Law Updates

By Minuri Dharmasena


Not so casual workers: Full Federal Court on casual employees’ entitlements

If you are one of the 2.6 million casual workers currently employed in Australia, you may be entitled to more than you bargained for!

In a decision handed down on 20 May 2020, WorkPac Pty Ltd v Rossato [2020] FCAFC 84 (“Rossato”), the Full Federal Court ruled that:

  • the nature of a person’s employment is to be characterised according to ‘the real substance, practicality and true nature’ of the employment relationship as well as the contract under which they are employed[1];
  • workers engaged as “casual” employees and receiving 25% casual loading, whose employment is “other than casual” in nature, may also be entitled to accrue benefits like paid annual leave, compassionate leave and personal leave; and
  • employers could not “set off” the debt in entitlements owed to casual employees by appropriating any casual loading already paid.

The case of Mr Rossato

Mr Robert Rossato had been employed by WorkPac Pty Ltd (“WorkPac”) for a continuous period between 28 July 2014 and 9 April 2018. Mr Rossato had been employed under six consecutive contracts, all of which identified the nature of his employment as casual.

The Court found that the nature of Mr Rossato’s employment was such that, despite being labelled a casual employee, he was other than a casual employee for the purposes of sections 86, 95, 106 and 116 of the Fair Work Act 2009 (Cth) (“the Act”) and not a casual employee under the relevant enterprise agreement. Therefore, Mr Rossato was entitled to paid annual leave, personal/carer’s leave and compassionate leave as well as payment for public holidays.

Who is a casual employee?

A casual employee is one who is engaged without ‘a firm advance commitment as to the duration of the employee’s employment or the days/hours the employee will work’. Such employment is often characterised by:

  • irregular work patterns;
  • uncertainty, discontinuity, intermittency of work and unpredictability;
  • employment contracts that provide the employer can choose to offer the employee work on a particular day and the employee can choose to decline the offer;
  • work that is ‘on demand’ and not pre-allocated;
  • the absence of a fixed, repeated roster; and
  • the possibility of termination at short or on no notice.

In determining whether there is such “firm advance commitment”, we are expected to look beyond any employment contract to ‘the real substance, practicality and true nature’ of the employment relationship. An individual’s employment is likely to be “other than casual” in nature with “firm advance commitment” where:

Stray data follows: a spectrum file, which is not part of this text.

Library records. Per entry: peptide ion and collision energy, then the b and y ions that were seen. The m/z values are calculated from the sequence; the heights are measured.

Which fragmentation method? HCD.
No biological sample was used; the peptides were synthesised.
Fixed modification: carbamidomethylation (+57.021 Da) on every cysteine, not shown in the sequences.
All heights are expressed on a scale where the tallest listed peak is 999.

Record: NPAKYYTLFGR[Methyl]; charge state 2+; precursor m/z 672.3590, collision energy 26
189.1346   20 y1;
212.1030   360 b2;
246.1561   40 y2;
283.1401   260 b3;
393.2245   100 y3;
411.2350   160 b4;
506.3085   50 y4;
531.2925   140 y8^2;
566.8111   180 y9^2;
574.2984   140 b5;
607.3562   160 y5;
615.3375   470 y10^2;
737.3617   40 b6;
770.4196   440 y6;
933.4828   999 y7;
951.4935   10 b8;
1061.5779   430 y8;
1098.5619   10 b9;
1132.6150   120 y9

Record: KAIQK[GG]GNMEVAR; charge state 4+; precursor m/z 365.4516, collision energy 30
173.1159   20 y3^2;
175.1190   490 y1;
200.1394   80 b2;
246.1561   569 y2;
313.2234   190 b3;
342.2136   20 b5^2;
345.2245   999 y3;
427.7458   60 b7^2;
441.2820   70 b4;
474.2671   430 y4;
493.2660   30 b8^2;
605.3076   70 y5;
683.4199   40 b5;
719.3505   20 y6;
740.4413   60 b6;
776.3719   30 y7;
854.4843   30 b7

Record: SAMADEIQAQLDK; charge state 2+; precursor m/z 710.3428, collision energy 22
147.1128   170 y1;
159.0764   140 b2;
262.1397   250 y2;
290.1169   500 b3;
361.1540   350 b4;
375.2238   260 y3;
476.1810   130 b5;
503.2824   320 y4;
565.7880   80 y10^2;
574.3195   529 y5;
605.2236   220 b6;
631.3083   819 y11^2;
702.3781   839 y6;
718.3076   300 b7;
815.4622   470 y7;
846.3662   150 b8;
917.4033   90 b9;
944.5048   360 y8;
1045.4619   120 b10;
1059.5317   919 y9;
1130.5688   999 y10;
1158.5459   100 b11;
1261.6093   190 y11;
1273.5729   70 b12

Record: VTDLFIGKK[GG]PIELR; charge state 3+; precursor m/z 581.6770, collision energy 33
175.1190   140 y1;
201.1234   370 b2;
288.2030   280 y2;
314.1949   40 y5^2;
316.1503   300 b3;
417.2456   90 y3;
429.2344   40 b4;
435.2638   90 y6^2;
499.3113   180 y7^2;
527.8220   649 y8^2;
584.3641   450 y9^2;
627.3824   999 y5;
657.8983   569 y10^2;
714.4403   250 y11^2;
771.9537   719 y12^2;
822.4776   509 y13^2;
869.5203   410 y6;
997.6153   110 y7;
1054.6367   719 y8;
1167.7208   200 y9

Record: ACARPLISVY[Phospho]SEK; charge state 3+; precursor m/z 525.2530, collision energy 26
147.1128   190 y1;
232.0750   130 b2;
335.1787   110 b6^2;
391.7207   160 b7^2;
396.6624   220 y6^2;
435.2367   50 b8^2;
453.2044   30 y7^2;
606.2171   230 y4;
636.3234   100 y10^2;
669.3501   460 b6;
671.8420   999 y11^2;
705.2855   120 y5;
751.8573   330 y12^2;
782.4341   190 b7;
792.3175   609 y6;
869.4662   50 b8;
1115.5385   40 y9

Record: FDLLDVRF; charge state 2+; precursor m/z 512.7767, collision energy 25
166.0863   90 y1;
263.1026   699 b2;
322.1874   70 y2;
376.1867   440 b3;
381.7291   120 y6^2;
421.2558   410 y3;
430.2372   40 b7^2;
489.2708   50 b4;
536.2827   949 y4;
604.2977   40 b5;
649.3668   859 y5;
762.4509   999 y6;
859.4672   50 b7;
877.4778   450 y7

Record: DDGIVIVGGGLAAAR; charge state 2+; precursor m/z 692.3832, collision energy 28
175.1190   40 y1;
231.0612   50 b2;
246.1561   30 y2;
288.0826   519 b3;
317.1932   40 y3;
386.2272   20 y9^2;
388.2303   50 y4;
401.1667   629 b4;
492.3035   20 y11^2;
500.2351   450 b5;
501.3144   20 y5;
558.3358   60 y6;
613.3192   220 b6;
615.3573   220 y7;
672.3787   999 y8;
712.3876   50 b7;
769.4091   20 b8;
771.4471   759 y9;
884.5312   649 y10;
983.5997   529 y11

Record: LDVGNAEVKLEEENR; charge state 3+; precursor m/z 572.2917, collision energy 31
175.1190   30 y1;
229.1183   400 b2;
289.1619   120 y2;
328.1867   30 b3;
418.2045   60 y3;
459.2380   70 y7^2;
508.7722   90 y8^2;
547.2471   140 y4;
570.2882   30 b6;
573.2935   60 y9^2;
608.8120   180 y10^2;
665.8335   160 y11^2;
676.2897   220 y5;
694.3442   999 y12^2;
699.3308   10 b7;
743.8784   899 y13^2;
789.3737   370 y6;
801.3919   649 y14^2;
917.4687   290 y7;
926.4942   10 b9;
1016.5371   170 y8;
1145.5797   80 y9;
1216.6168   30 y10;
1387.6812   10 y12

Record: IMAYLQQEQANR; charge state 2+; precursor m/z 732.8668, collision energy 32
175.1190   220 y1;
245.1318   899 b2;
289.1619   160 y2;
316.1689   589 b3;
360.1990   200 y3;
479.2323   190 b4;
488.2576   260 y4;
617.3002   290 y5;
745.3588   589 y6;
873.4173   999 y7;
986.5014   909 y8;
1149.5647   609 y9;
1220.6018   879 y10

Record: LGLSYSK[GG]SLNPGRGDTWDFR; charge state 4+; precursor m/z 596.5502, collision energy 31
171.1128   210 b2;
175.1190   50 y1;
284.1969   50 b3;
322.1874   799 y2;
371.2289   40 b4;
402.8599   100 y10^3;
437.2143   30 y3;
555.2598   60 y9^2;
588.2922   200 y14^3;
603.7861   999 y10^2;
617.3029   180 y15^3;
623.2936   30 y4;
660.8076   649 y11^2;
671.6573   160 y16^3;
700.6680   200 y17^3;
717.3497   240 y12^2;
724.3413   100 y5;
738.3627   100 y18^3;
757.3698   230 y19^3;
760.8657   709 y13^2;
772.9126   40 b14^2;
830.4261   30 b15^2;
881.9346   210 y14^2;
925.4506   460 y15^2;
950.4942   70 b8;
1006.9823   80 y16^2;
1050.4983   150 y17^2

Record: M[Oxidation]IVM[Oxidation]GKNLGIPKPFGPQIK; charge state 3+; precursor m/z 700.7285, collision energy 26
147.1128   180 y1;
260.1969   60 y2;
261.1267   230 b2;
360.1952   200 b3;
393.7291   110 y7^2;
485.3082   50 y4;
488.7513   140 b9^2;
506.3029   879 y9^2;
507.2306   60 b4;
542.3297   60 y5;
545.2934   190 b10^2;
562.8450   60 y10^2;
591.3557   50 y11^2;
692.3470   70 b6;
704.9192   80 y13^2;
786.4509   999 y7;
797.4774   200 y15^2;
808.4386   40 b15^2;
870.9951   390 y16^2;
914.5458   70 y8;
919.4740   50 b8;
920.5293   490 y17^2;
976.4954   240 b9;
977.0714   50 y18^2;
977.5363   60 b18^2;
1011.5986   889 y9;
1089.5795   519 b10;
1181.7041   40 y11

• the employer and employee mutually understand the employment will be organised, structured, ongoing, regular and predictable;
  • the employment contract provides for continuing work to be performed according to an agreed pattern of full-time hours;
  • the employee’s hours are allocated in advance in a fixed roster;
  • the employee is required to work according to hours allocated on the roster; and
  • the employee cannot elect whether or not to work a shift.


Under the Act, employees characterised as “other than casual” are entitled to:

  • paid annual leave (section 87);
  • 10 days of paid personal/carer’s leave (section 96);
  • paid compassionate leave (section 106); and
  • payment for absence from employment on a public holiday (section 116).

Can the employer offset these entitlements?

WorkPac’s contention that it be permitted to offset its debt in entitlements to Mr Rossato against payments already made to him in the form of 25% pay loading was rejected by all three judges.

The Court found that an employer could not pay a casual loading in lieu of an “other than casual” worker’s entitlement to payment for absence from employment on a public holiday and to paid annual leave, personal/carer’s leave and compassionate leave. The purpose of such paid leave is to allow workers absence from work for rest, recreation and various other reasons without any loss of pay. These entitlements are in no way related to casual loading and cannot be substituted by payment of the latter.

Casual loading is an over-award payment, paid by agreement, and cannot be used later to offset another entitlement.[2]

Before you march into your boss’s office…

The decision in Rossato is a heavy blow to WorkPac, which is currently facing two million dollar class actions for their misclassification of “casual’ employees and underpayment of entitlements. For this reason, despite there being no indication of WorkPac’s next move, many commentators are foreshadowing an appeal to the High Court.

Attorney-General and Industrial Relations Minister Christian Porter has noted the likelihood of an appeal and indicated that the Federal Government would consider intervening in the matter. He has also promised to consider legislation to addressing the characterisation of casual employees.


[1] WorkPac Pty Ltd v Skene (2018) 362 ALR 311 (“Skene”).

[2] Ray v Radano [1967] AR (NSW) 471; Poletti v Ecob (No.2) (1989) 31 IR 321.